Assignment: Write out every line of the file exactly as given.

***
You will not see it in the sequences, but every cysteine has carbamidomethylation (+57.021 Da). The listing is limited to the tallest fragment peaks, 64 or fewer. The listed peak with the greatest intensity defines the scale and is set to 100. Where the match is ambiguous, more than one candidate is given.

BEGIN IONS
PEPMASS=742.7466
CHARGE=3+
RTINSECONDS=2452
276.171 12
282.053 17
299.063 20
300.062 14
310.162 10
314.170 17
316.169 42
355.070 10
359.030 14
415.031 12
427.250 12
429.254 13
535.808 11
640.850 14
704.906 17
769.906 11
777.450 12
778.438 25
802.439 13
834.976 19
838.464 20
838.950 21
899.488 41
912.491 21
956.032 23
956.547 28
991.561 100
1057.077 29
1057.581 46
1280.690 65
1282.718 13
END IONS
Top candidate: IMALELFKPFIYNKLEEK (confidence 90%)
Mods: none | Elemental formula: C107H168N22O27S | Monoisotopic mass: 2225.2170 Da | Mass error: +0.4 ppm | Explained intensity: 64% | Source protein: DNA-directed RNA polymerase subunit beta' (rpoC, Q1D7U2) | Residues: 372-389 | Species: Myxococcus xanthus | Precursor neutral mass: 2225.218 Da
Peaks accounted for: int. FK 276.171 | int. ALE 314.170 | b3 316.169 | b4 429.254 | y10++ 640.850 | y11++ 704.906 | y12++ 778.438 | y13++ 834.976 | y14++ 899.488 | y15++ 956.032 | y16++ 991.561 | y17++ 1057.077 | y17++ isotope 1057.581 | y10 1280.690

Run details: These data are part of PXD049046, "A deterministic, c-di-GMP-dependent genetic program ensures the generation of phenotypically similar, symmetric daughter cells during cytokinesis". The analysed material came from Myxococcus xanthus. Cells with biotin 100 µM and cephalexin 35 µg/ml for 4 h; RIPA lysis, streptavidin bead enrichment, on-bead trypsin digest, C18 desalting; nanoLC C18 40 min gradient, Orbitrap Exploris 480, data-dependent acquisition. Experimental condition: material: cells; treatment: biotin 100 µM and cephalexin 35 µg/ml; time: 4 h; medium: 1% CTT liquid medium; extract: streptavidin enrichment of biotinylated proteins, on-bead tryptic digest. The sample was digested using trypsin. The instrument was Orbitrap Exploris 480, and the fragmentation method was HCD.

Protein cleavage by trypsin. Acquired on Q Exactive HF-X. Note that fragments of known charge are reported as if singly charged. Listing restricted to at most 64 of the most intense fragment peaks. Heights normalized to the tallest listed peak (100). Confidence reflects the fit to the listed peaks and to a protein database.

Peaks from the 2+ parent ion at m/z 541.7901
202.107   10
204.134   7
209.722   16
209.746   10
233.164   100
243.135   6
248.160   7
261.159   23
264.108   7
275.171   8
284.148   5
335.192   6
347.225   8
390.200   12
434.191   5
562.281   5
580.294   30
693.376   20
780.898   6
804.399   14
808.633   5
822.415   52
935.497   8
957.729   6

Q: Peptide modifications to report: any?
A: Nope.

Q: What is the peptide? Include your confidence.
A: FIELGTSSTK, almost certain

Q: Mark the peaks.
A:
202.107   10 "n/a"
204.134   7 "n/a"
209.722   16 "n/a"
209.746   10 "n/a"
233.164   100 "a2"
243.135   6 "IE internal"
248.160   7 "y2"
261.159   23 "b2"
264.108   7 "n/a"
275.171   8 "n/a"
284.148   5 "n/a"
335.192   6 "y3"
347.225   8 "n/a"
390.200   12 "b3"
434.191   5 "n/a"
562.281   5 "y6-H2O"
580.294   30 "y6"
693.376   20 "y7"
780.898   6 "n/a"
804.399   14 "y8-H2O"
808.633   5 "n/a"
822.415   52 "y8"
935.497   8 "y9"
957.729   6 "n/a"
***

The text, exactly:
You will not see it in the sequences, but every cysteine has carbamidomethylation (+57.021 Da). The listing is limited to the tallest fragment peaks, 64 or fewer. The listed peak with the greatest intensity defines the scale and is set to 100. Where the match is ambiguous, more than one candidate is given.

BEGIN IONS
PEPMASS=742.7466
CHARGE=3+
RTINSECONDS=2452
276.171 12
282.053 17
299.063 20
300.062 14
310.162 10
314.170 17
316.169 42
355.070 10
359.030 14
415.031 12
427.250 12
429.254 13
535.808 11
640.850 14
704.906 17
769.906 11
777.450 12
778.438 25
802.439 13
834.976 19
838.464 20
838.950 21
899.488 41
912.491 21
956.032 23
956.547 28
991.561 100
1057.077 29
1057.581 46
1280.690 65
1282.718 13
END IONS
Top candidate: IMALELFKPFIYNKLEEK (confidence 90%)
Mods: none | Elemental formula: C107H168N22O27S | Monoisotopic mass: 2225.2170 Da | Mass error: +0.4 ppm | Explained intensity: 64% | Source protein: DNA-directed RNA polymerase subunit beta' (rpoC, Q1D7U2) | Residues: 372-389 | Species: Myxococcus xanthus | Precursor neutral mass: 2225.218 Da
Peaks accounted for: int. FK 276.171 | int. ALE 314.170 | b3 316.169 | b4 429.254 | y10++ 640.850 | y11++ 704.906 | y12++ 778.438 | y13++ 834.976 | y14++ 899.488 | y15++ 956.032 | y16++ 991.561 | y17++ 1057.077 | y17++ isotope 1057.581 | y10 1280.690

Run details: These data are part of PXD049046, "A deterministic, c-di-GMP-dependent genetic program ensures the generation of phenotypically similar, symmetric daughter cells during cytokinesis". The analysed material came from Myxococcus xanthus. Cells with biotin 100 µM and cephalexin 35 µg/ml for 4 h; RIPA lysis, streptavidin bead enrichment, on-bead trypsin digest, C18 desalting; nanoLC C18 40 min gradient, Orbitrap Exploris 480, data-dependent acquisition. Experimental condition: material: cells; treatment: biotin 100 µM and cephalexin 35 µg/ml; time: 4 h; medium: 1% CTT liquid medium; extract: streptavidin enrichment of biotinylated proteins, on-bead tryptic digest. The sample was digested using trypsin. The instrument was Orbitrap Exploris 480, and the fragmentation method was HCD.

Protein cleavage by trypsin. Acquired on Q Exactive HF-X. Note that fragments of known charge are reported as if singly charged. Listing restricted to at most 64 of the most intense fragment peaks. Heights normalized to the tallest listed peak (100). Confidence reflects the fit to the listed peaks and to a protein database.

Peaks from the 2+ parent ion at m/z 541.7901
202.107   10
204.134   7
209.722   16
209.746   10
233.164   100
243.135   6
248.160   7
261.159   23
264.108   7
275.171   8
284.148   5
335.192   6
347.225   8
390.200   12
434.191   5
562.281   5
580.294   30
693.376   20
780.898   6
804.399   14
808.633   5
822.415   52
935.497   8
957.729   6

Q: Peptide modifications to report: any?
A: Nope.

Q: What is the peptide? Include your confidence.
A: FIELGTSSTK, almost certain

Q: Mark the peaks.
A:
202.107   10 "n/a"
204.134   7 "n/a"
209.722   16 "n/a"
209.746   10 "n/a"
233.164   100 "a2"
243.135   6 "IE internal"
248.160   7 "y2"
261.159   23 "b2"
264.108   7 "n/a"
275.171   8 "n/a"
284.148   5 "n/a"
335.192   6 "y3"
347.225   8 "n/a"
390.200   12 "b3"
434.191   5 "n/a"
562.281   5 "y6-H2O"
580.294   30 "y6"
693.376   20 "y7"
780.898   6 "n/a"
804.399   14 "y8-H2O"
808.633   5 "n/a"
822.415   52 "y8"
935.497   8 "y9"
957.729   6 "n/a"